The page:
Understanding colorectal cancer

March is Colorectal Cancer Awareness Month, which means there is no better time to learn more or refresh your knowledge about this disease.  

Colorectal cancer, also known as colon cancer, is extremely prevalent and unfortunately, despite it’s treatability, is the second-leading cause of cancer-related deaths in the U.S. The good news is that, if detected early, 90% of colon cancer cases are curable.  

We’re going to dive into what colon cancer is, certain risk factors, and how you can stay on top of screenings to ensure your odds of early detection are as high as possible. 

What is colorectal cancer? 

Colorectal cancer is a disease that starts in the colon or the rectum. The rectum is the passageway that connects the colon to the anus. These cancers can also be called colon cancer or rectal cancer, depending on where they start. 

Most colorectal cancers start as a growth on the inner lining of the colon or rectum. These growths are called polyps, of which there are two types:  

Neoplastic: Have the potential to become cancerous and include adenomas and serrated types. 

Nonneoplastic: Typically, do not become cancerous. These include hyperplastic, inflammatory, and hamartomatous polyps. 

Factors that can make a polyp more likely to contain cancer or increase someone’s risk of developing colorectal cancer include: 

  • If a polyp larger than 1 cm is found 
  • If more than 3 polyps are found 
  • If the polyp looks abnormal under a microscope when a pathologist looks at it. 

What are the risk factors of colon cancer? 

There are a few variables that can impact your risk level, including:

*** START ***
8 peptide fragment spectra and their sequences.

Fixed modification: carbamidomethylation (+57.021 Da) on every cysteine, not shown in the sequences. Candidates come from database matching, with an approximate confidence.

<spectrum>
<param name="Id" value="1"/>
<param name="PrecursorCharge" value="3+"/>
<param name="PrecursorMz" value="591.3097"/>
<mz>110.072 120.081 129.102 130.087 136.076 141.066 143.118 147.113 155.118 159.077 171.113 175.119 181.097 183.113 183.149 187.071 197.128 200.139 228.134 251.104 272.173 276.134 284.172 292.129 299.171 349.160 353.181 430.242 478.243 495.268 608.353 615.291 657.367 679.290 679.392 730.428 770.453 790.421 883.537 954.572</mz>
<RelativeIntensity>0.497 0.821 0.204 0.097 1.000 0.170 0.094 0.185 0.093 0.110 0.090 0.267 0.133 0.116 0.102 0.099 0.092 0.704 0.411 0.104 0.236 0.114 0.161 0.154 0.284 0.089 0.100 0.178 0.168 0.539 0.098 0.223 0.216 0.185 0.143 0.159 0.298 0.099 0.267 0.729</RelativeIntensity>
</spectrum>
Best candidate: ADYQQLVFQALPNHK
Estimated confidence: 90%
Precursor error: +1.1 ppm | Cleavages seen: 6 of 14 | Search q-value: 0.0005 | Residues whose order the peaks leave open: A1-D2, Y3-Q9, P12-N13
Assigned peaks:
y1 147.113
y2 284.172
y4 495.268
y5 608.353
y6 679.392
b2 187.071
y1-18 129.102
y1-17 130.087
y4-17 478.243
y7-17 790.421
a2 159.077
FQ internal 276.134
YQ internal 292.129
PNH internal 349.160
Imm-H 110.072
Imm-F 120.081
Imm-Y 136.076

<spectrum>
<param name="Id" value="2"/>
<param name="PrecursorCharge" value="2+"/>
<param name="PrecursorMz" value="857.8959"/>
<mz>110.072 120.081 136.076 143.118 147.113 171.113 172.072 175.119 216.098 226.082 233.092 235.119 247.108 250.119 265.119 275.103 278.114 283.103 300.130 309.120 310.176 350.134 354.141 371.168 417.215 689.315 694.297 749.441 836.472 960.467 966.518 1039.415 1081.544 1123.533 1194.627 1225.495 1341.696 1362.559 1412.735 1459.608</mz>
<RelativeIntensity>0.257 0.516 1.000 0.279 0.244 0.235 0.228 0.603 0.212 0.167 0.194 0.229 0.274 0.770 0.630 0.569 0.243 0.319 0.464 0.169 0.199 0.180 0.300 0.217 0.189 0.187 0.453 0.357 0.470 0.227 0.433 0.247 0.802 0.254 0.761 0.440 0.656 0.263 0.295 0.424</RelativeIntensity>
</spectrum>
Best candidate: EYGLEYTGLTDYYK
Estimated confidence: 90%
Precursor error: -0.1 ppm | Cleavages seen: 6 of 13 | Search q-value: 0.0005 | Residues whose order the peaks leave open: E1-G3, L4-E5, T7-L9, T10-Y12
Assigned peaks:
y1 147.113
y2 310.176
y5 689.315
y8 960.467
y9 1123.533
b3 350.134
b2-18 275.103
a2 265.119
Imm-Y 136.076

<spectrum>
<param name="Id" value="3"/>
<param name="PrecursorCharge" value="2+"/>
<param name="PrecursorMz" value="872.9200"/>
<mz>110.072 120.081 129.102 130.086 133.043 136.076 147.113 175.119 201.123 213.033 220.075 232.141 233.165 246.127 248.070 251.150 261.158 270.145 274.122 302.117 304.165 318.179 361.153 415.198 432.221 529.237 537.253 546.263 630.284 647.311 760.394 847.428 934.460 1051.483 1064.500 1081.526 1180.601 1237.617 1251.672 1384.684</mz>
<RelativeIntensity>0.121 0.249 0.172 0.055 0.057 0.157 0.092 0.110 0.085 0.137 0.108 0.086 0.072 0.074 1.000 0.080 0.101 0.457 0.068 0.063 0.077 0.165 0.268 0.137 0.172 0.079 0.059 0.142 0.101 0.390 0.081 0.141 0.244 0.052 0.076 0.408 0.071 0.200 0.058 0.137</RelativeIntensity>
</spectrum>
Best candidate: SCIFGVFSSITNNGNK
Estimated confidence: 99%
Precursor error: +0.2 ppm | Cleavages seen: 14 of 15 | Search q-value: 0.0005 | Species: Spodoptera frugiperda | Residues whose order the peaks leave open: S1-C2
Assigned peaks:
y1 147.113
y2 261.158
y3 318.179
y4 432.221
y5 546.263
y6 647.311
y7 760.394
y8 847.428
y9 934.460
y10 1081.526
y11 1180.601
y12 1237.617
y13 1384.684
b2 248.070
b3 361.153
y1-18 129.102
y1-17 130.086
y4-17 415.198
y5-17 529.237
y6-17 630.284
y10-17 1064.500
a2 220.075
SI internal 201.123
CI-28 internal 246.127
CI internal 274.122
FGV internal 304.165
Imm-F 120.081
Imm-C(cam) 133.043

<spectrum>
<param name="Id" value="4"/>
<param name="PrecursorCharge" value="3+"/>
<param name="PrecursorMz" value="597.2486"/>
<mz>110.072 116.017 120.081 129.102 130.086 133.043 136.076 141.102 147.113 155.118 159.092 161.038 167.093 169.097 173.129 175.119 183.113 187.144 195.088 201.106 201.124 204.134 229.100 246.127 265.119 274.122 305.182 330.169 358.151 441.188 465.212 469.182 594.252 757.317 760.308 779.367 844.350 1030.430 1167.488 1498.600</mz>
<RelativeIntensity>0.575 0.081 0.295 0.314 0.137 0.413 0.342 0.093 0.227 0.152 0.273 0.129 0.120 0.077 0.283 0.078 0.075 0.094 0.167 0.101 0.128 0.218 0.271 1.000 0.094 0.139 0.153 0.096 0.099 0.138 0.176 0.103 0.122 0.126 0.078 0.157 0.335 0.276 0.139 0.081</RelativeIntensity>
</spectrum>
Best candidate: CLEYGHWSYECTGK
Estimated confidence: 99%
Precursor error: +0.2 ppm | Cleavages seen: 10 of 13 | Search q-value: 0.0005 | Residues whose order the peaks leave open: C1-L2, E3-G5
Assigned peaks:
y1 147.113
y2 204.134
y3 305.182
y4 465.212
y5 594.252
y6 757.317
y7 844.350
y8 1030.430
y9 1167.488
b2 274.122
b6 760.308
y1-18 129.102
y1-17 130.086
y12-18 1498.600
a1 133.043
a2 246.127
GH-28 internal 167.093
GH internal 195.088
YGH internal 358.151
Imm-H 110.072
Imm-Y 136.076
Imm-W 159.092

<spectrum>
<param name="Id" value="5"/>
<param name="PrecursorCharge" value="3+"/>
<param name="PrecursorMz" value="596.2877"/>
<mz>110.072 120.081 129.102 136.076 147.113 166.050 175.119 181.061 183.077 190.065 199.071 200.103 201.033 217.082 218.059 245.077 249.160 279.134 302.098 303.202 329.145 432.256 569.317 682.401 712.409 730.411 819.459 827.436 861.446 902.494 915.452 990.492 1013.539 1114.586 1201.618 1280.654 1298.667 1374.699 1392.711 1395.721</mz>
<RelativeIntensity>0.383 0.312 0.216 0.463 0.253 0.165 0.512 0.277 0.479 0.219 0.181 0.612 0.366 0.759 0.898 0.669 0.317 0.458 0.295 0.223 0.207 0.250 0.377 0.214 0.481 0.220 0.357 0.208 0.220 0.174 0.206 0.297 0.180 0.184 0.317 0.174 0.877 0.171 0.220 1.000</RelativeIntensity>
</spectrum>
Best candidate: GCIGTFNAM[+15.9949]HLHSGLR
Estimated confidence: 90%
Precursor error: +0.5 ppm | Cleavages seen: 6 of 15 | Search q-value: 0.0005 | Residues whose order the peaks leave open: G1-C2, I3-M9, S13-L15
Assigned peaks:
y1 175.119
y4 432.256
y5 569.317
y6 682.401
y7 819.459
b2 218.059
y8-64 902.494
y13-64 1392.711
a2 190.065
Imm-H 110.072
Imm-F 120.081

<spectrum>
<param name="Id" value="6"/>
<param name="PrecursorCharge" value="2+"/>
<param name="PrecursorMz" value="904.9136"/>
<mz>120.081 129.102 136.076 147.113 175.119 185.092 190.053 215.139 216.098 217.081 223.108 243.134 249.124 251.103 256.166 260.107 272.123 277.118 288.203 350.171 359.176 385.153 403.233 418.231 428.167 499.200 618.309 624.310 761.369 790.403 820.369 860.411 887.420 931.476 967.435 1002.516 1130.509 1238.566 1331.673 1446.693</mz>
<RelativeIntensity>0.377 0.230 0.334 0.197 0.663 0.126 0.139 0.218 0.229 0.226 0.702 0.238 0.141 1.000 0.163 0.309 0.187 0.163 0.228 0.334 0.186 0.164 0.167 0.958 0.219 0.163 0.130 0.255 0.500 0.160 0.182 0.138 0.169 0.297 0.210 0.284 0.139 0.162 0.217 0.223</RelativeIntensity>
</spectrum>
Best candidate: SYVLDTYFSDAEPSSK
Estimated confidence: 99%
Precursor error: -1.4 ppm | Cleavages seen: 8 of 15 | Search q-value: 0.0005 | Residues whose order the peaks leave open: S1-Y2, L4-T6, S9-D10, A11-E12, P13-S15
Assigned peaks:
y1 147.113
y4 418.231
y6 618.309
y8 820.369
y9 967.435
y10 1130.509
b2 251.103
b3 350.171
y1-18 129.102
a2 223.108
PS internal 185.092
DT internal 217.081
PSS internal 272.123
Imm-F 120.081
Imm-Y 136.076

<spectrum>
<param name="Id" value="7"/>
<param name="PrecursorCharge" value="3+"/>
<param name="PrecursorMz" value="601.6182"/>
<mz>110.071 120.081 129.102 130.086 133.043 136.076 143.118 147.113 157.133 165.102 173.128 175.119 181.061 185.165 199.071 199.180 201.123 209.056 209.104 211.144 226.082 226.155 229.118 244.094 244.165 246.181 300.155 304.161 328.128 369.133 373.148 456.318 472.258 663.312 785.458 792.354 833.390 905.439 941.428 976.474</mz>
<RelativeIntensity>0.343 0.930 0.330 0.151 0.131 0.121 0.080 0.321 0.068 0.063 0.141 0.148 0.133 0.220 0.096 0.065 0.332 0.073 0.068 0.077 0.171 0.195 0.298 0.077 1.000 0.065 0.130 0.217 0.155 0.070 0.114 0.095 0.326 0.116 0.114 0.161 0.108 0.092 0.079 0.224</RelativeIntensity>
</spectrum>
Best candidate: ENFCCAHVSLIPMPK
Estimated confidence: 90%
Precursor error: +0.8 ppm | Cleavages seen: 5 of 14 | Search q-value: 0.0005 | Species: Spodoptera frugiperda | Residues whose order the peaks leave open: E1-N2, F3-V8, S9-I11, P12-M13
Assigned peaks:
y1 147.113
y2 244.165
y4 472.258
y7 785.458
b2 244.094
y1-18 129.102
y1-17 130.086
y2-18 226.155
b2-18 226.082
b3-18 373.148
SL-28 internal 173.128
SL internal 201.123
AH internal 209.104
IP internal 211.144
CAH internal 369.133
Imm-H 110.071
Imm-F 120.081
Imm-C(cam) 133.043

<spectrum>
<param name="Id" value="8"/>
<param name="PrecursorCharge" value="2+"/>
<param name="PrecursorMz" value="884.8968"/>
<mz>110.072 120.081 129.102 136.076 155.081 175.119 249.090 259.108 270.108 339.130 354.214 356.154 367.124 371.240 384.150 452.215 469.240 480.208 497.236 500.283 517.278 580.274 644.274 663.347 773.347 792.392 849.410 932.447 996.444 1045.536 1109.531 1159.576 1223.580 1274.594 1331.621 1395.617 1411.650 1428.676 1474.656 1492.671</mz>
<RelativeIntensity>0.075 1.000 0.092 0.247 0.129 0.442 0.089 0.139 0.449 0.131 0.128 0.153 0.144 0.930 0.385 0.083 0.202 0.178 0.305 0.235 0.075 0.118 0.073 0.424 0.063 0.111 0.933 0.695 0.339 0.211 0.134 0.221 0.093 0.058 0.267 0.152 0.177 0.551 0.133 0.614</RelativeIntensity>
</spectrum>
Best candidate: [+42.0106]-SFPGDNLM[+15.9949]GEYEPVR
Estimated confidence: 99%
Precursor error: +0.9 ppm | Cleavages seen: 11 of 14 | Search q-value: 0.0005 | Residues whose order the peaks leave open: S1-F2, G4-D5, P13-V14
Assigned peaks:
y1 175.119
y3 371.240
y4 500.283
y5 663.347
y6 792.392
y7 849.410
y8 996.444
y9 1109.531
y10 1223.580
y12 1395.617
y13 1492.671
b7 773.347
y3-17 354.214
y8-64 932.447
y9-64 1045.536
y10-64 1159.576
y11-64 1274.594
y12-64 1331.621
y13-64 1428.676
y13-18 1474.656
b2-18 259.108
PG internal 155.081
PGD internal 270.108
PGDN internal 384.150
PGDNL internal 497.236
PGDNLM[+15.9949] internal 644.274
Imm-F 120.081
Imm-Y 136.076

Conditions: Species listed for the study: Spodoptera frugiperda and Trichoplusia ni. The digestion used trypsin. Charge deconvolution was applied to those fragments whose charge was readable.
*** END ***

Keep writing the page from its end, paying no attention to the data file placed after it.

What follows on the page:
• Age: Your risk increases with age, especially after age 50 
  • Family history: A family history of colorectal polyps or colorectal cancer increases your risk. 
  • Diabetes: If you have Type 2 Diabetes, your risk of colon cancer is higher.  

Prevention is key 

Screening tests can find precancerous polyps, so that they can be removed before they turn into cancer. Screening tests can also find colorectal cancer early, when treatment works best. You should always discuss what your risk level is, and the appropriate screening option for you, with your provider.

Aside from screening, there are a number of lifestyle choices you can make to reduce your risk of colorectal cancer. They are:

  • Maintain a healthy weight: If you are overweight or obese, your risk of developing colorectal cancer is higher, and the link seems to be stronger in men. Getting to and staying at a healthy weight may lower your risk.
  • Increase physical activity: Being more active lowers your risk of colorectal cancer and polyps. Increasing the amount and intensity of physical activity can lower your risk.
  • Limit alcohol: Your body breaks alcohol down into a chemical called acetaldehyde, which damages your DNA and prevents your body from repairing the damage. When DNA is damaged, a cell can begin growing out of control and create a cancer tumor.
  • Stop using tobacco: Tobacco use can cause cancer almost anywhere in the body. Smoke from cigarettes, cigars, and pipes has at least 70 cancer causing chemicals, many of which can damage DNA.

Schedule an appointment with your provider today to learn more about colon cancer and how you can stay well.